Steps to Take to Manage Your Online Reputation

There are a wide variety of reasons why someone might need to remove content about themselves from the Internet, such as a faulty news item about an arrest that ended up being an innocent event, or compromising pictures a friend took that didn’t paint you in the best light. Despite the old adage that “nothing ever disappears from the Internet,” there are steps an individual can take to at least minimize some of the traffic associated with a name or account.

Whether it’s a news article, an unfortunate Facebook post, an ill-timed Tweet or worse, the first step is to find out about it before a potential employer or other person in power uncovers it for you. From time to time, it’s a good idea to engage in what was once known as the self-centered practice of “ego surfing,” which is to search for your name on popular Internet search engines. This should help you find any links or references to content that may not be the most uplifting.

Important note: parents whose children are old enough to use the Internet may also want to search for their children’s names periodically. Remember though, your kid is not always to blame, as his images or information can be distorted or misconstrued. So, even if you know your child has been taught about staying safe on the Internet, the posts may be “about” him, not “by” him. One parent who spoke up for this article discovered her daughter’s pageant photos were available for sale to the general public—and had been purchased many times by strangers—after she randomly searched for her daughter’s name and city.

Next, according to an article by Charlie Osborne for iGeneration, it’s a good idea to go back and look for your old social media accounts. Were you one of the early adopters of the now scorned MySpace? Your profile is still there, and while that might not be of interest to you, hackers and cyber bullies may be seeing them, as any pictures you uploaded back then are still floating around. Go hunt down those profiles that you might have forgotten about and make sure the content and the privacy settings—on old and current accounts, for that matter—are to your liking.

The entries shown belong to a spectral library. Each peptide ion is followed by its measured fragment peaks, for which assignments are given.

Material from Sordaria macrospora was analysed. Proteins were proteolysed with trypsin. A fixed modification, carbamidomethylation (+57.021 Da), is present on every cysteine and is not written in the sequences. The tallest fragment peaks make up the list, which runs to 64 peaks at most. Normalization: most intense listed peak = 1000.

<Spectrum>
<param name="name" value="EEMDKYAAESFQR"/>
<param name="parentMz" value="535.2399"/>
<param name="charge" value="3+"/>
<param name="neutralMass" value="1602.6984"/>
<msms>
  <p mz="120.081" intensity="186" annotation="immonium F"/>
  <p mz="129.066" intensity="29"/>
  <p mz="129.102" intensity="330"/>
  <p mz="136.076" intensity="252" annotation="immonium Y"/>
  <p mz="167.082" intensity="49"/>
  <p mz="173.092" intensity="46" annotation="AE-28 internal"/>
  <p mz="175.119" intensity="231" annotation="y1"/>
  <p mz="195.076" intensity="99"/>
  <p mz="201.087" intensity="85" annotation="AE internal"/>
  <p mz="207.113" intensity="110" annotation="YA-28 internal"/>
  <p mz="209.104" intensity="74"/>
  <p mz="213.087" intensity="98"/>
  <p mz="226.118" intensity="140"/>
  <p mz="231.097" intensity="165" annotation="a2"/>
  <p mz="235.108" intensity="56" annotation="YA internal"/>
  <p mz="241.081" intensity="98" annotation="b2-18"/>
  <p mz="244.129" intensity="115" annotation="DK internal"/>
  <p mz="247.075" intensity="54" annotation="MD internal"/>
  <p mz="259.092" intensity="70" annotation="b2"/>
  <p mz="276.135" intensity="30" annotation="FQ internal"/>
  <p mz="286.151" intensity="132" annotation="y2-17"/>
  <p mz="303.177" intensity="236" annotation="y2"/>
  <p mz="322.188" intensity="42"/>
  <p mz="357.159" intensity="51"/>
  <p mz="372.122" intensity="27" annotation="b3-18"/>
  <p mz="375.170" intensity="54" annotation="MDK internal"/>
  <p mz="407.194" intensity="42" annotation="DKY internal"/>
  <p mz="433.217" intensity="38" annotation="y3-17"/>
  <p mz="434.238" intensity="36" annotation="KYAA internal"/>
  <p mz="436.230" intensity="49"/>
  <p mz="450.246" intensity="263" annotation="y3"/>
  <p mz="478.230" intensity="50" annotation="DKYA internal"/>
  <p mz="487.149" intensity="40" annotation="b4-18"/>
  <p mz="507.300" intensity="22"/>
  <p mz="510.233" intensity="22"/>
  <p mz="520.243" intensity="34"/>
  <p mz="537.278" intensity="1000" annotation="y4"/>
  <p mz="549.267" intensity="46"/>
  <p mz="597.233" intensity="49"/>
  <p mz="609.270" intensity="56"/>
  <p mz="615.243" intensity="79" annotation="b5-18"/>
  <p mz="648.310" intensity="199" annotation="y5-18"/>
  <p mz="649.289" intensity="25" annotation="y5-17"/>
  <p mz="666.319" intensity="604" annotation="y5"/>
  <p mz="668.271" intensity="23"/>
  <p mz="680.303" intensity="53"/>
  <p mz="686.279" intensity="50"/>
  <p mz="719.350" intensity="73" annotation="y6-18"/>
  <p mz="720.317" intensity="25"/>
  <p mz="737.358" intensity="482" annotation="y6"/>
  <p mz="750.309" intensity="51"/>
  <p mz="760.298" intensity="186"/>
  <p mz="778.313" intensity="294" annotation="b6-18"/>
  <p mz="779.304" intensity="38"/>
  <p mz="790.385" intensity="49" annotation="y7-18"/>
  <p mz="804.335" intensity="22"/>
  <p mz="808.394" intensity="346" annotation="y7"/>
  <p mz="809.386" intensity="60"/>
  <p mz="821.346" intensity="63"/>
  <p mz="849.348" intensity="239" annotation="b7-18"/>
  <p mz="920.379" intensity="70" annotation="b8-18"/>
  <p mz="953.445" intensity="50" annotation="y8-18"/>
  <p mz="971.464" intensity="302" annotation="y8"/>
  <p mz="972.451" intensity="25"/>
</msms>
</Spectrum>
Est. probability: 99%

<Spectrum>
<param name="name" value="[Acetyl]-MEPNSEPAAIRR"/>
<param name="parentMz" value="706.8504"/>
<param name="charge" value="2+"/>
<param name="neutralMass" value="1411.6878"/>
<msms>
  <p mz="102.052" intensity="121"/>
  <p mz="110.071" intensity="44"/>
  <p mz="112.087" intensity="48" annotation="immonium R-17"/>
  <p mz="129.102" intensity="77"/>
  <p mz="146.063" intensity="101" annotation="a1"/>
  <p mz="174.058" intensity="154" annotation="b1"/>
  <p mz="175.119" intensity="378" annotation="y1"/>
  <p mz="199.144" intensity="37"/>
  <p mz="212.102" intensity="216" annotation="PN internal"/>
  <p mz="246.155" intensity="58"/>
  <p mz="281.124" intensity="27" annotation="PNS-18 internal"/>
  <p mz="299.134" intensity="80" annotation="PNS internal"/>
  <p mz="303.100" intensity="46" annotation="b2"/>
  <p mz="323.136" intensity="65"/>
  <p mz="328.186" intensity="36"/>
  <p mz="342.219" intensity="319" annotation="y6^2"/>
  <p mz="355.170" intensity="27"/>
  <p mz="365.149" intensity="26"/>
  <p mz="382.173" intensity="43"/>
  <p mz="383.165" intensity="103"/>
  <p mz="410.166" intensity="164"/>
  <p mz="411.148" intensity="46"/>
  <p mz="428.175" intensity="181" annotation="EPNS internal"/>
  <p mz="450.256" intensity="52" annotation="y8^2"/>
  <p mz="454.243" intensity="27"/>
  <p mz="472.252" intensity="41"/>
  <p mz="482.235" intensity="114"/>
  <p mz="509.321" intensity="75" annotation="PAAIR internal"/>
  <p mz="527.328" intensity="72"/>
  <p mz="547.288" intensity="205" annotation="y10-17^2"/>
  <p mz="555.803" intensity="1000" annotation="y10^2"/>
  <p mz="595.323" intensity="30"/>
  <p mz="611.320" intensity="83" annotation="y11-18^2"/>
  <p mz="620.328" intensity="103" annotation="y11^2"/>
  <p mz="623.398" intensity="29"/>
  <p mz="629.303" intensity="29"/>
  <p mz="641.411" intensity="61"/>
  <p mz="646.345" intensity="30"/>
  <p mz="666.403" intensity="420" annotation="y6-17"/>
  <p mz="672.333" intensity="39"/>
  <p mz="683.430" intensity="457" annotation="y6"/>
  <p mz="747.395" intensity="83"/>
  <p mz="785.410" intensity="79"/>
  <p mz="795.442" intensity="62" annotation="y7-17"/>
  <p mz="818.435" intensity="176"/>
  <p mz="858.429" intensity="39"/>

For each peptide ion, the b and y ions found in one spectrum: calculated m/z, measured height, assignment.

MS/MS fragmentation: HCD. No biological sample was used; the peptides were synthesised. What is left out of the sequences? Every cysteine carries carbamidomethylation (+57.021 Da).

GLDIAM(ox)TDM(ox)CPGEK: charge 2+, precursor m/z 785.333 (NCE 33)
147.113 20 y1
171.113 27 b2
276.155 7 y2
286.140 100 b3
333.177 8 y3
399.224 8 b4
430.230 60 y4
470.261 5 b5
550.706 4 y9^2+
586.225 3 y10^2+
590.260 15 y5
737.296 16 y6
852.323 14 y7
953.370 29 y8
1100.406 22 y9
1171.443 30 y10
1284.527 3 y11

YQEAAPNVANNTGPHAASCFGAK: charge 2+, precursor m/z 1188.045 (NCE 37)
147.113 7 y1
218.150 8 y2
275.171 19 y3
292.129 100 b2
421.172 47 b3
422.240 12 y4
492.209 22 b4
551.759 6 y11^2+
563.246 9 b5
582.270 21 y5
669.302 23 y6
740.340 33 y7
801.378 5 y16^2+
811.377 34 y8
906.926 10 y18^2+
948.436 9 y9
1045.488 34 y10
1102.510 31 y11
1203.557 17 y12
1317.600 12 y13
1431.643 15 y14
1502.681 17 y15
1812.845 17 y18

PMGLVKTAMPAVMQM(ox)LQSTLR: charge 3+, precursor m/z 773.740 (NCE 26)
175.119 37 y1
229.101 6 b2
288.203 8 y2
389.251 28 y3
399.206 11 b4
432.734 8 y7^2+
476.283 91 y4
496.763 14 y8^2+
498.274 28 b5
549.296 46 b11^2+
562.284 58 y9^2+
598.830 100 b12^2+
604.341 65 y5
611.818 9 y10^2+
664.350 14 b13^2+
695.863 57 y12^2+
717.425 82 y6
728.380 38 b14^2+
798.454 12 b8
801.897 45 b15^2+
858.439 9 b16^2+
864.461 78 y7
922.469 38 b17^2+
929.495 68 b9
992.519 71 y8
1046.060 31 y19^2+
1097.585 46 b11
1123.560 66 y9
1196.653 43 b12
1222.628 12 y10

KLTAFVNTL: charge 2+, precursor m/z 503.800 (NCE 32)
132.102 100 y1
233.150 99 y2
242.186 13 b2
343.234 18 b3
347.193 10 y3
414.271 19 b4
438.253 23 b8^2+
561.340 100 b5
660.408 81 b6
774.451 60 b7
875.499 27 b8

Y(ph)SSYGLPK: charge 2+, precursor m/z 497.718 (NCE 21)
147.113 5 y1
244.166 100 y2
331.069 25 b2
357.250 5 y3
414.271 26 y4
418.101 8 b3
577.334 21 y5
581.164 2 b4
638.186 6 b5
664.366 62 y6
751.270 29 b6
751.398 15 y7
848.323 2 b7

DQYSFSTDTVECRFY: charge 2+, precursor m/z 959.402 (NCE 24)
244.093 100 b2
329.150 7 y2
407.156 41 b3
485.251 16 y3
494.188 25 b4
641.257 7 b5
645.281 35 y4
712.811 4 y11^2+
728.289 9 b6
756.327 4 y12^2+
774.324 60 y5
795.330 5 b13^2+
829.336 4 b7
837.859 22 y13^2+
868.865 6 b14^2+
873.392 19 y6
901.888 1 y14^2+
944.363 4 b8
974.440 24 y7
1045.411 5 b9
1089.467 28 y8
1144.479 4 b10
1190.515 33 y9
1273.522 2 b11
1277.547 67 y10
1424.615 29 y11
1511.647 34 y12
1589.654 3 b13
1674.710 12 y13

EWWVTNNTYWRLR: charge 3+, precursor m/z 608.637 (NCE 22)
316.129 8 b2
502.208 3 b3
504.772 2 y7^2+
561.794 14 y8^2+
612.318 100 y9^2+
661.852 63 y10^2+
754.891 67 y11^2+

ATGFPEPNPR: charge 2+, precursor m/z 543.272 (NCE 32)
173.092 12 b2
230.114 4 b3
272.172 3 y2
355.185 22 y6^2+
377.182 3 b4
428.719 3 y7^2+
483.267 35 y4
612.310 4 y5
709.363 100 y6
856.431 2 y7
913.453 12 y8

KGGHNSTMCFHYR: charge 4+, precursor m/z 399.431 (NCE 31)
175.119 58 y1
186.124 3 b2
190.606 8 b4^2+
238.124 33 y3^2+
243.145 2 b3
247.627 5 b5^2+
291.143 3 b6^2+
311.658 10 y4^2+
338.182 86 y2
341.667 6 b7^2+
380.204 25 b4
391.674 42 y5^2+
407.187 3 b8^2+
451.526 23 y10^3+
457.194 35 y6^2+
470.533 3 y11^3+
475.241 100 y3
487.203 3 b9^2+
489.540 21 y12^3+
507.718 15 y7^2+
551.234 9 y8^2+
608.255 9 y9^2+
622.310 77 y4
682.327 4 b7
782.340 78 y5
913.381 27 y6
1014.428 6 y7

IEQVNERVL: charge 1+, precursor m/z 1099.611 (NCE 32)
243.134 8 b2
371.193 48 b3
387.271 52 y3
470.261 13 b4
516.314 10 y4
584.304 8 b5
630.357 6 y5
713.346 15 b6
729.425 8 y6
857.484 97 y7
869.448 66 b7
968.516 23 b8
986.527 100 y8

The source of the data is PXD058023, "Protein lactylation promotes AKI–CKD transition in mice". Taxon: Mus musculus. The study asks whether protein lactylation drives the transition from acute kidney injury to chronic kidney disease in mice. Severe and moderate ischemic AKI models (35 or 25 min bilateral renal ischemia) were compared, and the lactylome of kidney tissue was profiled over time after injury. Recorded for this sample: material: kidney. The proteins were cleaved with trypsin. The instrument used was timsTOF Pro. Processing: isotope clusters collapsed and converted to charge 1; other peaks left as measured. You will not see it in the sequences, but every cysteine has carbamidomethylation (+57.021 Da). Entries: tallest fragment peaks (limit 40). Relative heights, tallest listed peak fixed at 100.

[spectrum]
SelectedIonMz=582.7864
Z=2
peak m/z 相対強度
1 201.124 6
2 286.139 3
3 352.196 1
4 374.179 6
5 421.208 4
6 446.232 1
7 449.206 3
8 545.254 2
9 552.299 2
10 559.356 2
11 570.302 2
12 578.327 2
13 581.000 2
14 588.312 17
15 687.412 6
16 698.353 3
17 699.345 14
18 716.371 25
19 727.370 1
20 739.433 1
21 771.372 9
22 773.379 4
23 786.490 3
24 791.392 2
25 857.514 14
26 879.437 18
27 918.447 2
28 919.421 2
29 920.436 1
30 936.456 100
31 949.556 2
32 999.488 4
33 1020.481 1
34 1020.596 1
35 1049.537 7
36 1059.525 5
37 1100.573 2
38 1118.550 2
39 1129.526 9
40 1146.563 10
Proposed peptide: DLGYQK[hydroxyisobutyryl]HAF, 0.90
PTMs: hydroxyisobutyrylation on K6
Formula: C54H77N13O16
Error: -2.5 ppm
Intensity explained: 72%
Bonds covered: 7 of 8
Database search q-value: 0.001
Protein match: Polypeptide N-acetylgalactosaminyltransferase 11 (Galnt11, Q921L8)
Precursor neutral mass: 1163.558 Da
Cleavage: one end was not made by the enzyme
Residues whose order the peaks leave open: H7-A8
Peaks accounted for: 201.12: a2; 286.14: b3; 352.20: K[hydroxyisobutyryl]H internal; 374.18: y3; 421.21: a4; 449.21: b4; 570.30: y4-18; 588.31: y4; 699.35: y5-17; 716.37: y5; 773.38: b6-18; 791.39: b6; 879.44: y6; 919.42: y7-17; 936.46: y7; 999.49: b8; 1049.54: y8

If there are old user accounts with unfortunate content on there, you can deactivate the account, but that still won’t erase it. If your original Facebook account from college has some content you might not be proud of and you want to get rid of it because your now a graduate and member of the workforce, Osborne suggests changing the user name and profile picture on the account so that it is less likely to be associated with you if someone finds it. It sounds a little shady, so you shouldn’t use an existing person’s image in place of your own, but there’s nothing wrong with a cute picture of a kitten playing piano.

Should you find content about you posted on websites or blogs, you can attempt to reach out to the Webmaster in charge of that site and state your case for removing the content. However, be warned that most users will tell you that this is a good way to get negative behavior ramped up. You risk offending the Webmaster about a post from four years ago, one that he may suddenly decide to start sharing again with a vengeance, just as retaliation for being asked to take it down. If the content violates copyright in some way, though, you can contact his host provider and have it removed for copyright infringement.

The European Union has already taken action to help citizens erase some of their flubs from constant public viewing via the World Wide Web, and it’s called the Right to be Forgotten law. Passed earlier this year, this law allows individuals to submit requests to search engines to remove incriminating content about them, under specific circumstances. While the law is not in place in the United States, there are supporters of the measure who say its time has come.

At the risk of sounding like it’s “too little, too late,” one of the best ways to protect your digital identity is to ensure that incriminating information isn’t published online in the first place. That may sound easier said than done, but by adopting good Internet sharing habits and not posting unfortunate content in the first place, you’ll have an easier time protecting your identity and your reputation in the digital age.